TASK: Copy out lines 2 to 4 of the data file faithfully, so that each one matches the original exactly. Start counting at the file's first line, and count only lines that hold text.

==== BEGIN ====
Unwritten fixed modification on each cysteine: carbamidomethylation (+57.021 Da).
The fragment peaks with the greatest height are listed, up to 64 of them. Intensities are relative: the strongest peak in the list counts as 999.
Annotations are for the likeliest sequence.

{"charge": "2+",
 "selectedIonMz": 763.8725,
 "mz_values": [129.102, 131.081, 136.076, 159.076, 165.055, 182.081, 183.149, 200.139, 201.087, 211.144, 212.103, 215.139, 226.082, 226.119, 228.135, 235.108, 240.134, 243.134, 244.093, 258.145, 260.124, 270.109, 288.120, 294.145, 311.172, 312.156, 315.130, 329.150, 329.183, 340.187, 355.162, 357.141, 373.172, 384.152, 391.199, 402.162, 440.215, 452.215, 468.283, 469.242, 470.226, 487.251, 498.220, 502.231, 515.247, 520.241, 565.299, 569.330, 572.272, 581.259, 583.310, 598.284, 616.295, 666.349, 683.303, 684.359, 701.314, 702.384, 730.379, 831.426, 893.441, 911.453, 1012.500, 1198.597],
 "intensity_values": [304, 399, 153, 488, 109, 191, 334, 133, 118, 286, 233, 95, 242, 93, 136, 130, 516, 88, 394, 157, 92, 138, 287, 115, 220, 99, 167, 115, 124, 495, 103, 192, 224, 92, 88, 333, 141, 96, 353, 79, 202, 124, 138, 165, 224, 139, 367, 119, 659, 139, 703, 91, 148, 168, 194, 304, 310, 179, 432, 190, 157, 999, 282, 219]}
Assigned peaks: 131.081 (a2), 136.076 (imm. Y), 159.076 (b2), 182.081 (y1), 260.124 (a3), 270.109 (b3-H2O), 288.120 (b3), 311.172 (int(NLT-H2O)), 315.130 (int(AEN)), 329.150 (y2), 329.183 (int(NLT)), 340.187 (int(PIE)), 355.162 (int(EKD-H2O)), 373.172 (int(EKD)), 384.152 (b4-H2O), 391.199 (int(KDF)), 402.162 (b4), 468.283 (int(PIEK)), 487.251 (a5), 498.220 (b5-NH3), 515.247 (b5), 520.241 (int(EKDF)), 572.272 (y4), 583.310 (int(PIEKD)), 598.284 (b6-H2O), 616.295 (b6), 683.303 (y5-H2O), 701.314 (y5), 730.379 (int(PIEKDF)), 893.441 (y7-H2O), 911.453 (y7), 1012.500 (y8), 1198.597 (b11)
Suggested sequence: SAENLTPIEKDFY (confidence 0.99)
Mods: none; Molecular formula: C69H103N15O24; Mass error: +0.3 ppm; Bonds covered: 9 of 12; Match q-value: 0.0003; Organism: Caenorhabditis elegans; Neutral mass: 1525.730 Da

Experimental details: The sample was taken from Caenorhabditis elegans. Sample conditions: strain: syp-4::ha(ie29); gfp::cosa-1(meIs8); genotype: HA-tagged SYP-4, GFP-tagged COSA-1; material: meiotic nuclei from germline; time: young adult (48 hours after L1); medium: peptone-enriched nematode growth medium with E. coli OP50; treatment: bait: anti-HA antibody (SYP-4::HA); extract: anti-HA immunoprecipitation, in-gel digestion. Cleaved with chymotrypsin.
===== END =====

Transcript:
The fragment peaks with the greatest height are listed, up to 64 of them. Intensities are relative: the strongest peak in the list counts as 999.
Annotations are for the likeliest sequence.

{"charge": "2+",